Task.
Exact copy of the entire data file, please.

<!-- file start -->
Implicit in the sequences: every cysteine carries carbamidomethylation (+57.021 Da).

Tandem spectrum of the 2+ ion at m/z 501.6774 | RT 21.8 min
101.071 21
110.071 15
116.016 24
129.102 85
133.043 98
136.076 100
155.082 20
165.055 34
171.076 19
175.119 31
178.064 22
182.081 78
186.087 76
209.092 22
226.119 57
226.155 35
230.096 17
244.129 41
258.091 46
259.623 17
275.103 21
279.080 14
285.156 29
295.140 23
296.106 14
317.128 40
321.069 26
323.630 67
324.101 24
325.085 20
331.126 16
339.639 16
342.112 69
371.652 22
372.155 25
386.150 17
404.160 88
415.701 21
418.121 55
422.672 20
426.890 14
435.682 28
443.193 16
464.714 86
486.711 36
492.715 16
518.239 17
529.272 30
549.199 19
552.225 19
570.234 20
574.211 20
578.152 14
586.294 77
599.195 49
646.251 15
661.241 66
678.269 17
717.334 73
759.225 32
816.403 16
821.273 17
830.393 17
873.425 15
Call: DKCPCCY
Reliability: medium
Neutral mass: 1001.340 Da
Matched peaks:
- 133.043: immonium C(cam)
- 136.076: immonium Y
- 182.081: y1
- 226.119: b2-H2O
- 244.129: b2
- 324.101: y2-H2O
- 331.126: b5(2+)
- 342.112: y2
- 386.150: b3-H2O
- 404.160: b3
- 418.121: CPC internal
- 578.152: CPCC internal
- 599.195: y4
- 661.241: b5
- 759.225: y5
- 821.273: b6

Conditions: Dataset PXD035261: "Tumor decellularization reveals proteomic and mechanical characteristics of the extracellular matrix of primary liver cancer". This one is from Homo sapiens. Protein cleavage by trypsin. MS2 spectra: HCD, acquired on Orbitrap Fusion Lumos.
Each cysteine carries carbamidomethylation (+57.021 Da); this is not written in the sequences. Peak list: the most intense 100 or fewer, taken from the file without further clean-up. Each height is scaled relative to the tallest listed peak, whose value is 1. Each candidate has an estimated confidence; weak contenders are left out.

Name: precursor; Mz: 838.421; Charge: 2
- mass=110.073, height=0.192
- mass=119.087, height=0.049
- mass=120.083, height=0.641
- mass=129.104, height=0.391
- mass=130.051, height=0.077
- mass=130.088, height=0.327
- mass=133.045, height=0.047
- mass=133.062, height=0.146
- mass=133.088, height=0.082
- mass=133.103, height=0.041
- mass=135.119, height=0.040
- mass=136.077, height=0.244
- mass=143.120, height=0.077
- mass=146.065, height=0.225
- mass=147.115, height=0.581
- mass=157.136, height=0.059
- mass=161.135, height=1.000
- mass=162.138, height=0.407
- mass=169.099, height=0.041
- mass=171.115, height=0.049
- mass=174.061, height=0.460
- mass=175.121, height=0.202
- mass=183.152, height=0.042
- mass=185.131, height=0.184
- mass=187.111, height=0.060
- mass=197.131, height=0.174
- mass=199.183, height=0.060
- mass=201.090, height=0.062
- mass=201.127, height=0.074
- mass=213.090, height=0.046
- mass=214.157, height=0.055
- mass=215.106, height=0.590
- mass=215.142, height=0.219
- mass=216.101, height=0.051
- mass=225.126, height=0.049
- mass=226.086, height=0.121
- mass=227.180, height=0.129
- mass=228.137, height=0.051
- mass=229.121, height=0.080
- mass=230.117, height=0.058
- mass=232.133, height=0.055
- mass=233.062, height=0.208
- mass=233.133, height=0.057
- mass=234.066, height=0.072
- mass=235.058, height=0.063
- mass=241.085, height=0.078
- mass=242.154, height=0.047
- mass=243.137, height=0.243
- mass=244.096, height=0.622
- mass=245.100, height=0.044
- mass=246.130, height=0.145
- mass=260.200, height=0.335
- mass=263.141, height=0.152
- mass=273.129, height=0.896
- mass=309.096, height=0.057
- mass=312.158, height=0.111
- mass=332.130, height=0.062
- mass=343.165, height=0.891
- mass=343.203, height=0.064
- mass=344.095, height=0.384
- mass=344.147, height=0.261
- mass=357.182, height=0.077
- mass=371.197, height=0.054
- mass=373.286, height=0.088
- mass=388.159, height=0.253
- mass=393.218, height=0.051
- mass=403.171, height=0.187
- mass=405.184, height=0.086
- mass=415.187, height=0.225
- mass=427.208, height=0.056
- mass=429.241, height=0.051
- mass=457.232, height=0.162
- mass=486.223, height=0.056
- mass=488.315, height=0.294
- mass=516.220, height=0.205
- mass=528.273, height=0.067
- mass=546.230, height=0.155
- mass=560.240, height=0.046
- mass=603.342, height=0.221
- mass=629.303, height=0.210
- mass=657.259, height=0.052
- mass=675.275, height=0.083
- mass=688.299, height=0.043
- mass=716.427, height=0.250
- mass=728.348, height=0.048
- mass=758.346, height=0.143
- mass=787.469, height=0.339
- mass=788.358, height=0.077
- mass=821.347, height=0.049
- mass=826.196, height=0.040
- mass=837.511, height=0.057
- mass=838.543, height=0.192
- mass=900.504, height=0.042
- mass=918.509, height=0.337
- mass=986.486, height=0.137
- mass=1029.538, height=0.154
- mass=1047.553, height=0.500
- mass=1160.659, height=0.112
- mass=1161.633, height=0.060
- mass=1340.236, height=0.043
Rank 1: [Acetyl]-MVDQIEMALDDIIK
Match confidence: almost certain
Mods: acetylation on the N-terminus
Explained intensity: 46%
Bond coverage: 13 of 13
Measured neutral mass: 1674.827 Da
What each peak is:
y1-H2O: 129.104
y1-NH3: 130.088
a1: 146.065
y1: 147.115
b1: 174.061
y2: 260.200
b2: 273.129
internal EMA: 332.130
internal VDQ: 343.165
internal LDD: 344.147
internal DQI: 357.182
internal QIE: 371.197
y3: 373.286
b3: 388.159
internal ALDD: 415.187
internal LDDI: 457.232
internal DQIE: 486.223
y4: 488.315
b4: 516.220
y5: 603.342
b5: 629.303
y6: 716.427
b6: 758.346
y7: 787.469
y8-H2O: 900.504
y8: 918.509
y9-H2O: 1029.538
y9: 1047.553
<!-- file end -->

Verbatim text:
Implicit in the sequences: every cysteine carries carbamidomethylation (+57.021 Da).

Tandem spectrum of the 2+ ion at m/z 501.6774 | RT 21.8 min
101.071 21
110.071 15
116.016 24
129.102 85
133.043 98
136.076 100
155.082 20
165.055 34
171.076 19
175.119 31
178.064 22
182.081 78
186.087 76
209.092 22
226.119 57
226.155 35
230.096 17
244.129 41
258.091 46
259.623 17
275.103 21
279.080 14
285.156 29
295.140 23
296.106 14
317.128 40
321.069 26
323.630 67
324.101 24
325.085 20
331.126 16
339.639 16
342.112 69
371.652 22
372.155 25
386.150 17
404.160 88
415.701 21
418.121 55
422.672 20
426.890 14
435.682 28
443.193 16
464.714 86
486.711 36
492.715 16
518.239 17
529.272 30
549.199 19
552.225 19
570.234 20
574.211 20
578.152 14
586.294 77
599.195 49
646.251 15
661.241 66
678.269 17
717.334 73
759.225 32
816.403 16
821.273 17
830.393 17
873.425 15
Call: DKCPCCY
Reliability: medium
Neutral mass: 1001.340 Da
Matched peaks:
- 133.043: immonium C(cam)
- 136.076: immonium Y
- 182.081: y1
- 226.119: b2-H2O
- 244.129: b2
- 324.101: y2-H2O
- 331.126: b5(2+)
- 342.112: y2
- 386.150: b3-H2O
- 404.160: b3
- 418.121: CPC internal
- 578.152: CPCC internal
- 599.195: y4
- 661.241: b5
- 759.225: y5
- 821.273: b6

Conditions: Dataset PXD035261: "Tumor decellularization reveals proteomic and mechanical characteristics of the extracellular matrix of primary liver cancer". This one is from Homo sapiens. Protein cleavage by trypsin. MS2 spectra: HCD, acquired on Orbitrap Fusion Lumos.
Each cysteine carries carbamidomethylation (+57.021 Da); this is not written in the sequences. Peak list: the most intense 100 or fewer, taken from the file without further clean-up. Each height is scaled relative to the tallest listed peak, whose value is 1. Each candidate has an estimated confidence; weak contenders are left out.

Name: precursor; Mz: 838.421; Charge: 2
- mass=110.073, height=0.192
- mass=119.087, height=0.049
- mass=120.083, height=0.641
- mass=129.104, height=0.391
- mass=130.051, height=0.077
- mass=130.088, height=0.327
- mass=133.045, height=0.047
- mass=133.062, height=0.146
- mass=133.088, height=0.082
- mass=133.103, height=0.041
- mass=135.119, height=0.040
- mass=136.077, height=0.244
- mass=143.120, height=0.077
- mass=146.065, height=0.225
- mass=147.115, height=0.581
- mass=157.136, height=0.059
- mass=161.135, height=1.000
- mass=162.138, height=0.407
- mass=169.099, height=0.041
- mass=171.115, height=0.049
- mass=174.061, height=0.460
- mass=175.121, height=0.202
- mass=183.152, height=0.042
- mass=185.131, height=0.184
- mass=187.111, height=0.060
- mass=197.131, height=0.174
- mass=199.183, height=0.060
- mass=201.090, height=0.062
- mass=201.127, height=0.074
- mass=213.090, height=0.046
- mass=214.157, height=0.055
- mass=215.106, height=0.590
- mass=215.142, height=0.219
- mass=216.101, height=0.051
- mass=225.126, height=0.049
- mass=226.086, height=0.121
- mass=227.180, height=0.129
- mass=228.137, height=0.051
- mass=229.121, height=0.080
- mass=230.117, height=0.058
- mass=232.133, height=0.055
- mass=233.062, height=0.208
- mass=233.133, height=0.057
- mass=234.066, height=0.072
- mass=235.058, height=0.063
- mass=241.085, height=0.078
- mass=242.154, height=0.047
- mass=243.137, height=0.243
- mass=244.096, height=0.622
- mass=245.100, height=0.044
- mass=246.130, height=0.145
- mass=260.200, height=0.335
- mass=263.141, height=0.152
- mass=273.129, height=0.896
- mass=309.096, height=0.057
- mass=312.158, height=0.111
- mass=332.130, height=0.062
- mass=343.165, height=0.891
- mass=343.203, height=0.064
- mass=344.095, height=0.384
- mass=344.147, height=0.261
- mass=357.182, height=0.077
- mass=371.197, height=0.054
- mass=373.286, height=0.088
- mass=388.159, height=0.253
- mass=393.218, height=0.051
- mass=403.171, height=0.187
- mass=405.184, height=0.086
- mass=415.187, height=0.225
- mass=427.208, height=0.056
- mass=429.241, height=0.051
- mass=457.232, height=0.162
- mass=486.223, height=0.056
- mass=488.315, height=0.294
- mass=516.220, height=0.205
- mass=528.273, height=0.067
- mass=546.230, height=0.155
- mass=560.240, height=0.046
- mass=603.342, height=0.221
- mass=629.303, height=0.210
- mass=657.259, height=0.052
- mass=675.275, height=0.083
- mass=688.299, height=0.043
- mass=716.427, height=0.250
- mass=728.348, height=0.048
- mass=758.346, height=0.143
- mass=787.469, height=0.339
- mass=788.358, height=0.077
- mass=821.347, height=0.049
- mass=826.196, height=0.040
- mass=837.511, height=0.057
- mass=838.543, height=0.192
- mass=900.504, height=0.042
- mass=918.509, height=0.337
- mass=986.486, height=0.137
- mass=1029.538, height=0.154
- mass=1047.553, height=0.500
- mass=1160.659, height=0.112
- mass=1161.633, height=0.060
- mass=1340.236, height=0.043
Rank 1: [Acetyl]-MVDQIEMALDDIIK
Match confidence: almost certain
Mods: acetylation on the N-terminus
Explained intensity: 46%
Bond coverage: 13 of 13
Measured neutral mass: 1674.827 Da
What each peak is:
y1-H2O: 129.104
y1-NH3: 130.088
a1: 146.065
y1: 147.115
b1: 174.061
y2: 260.200
b2: 273.129
internal EMA: 332.130
internal VDQ: 343.165
internal LDD: 344.147
internal DQI: 357.182
internal QIE: 371.197
y3: 373.286
b3: 388.159
internal ALDD: 415.187
internal LDDI: 457.232
internal DQIE: 486.223
y4: 488.315
b4: 516.220
y5: 603.342
b5: 629.303
y6: 716.427
b6: 758.346
y7: 787.469
y8-H2O: 900.504
y8: 918.509
y9-H2O: 1029.538
y9: 1047.553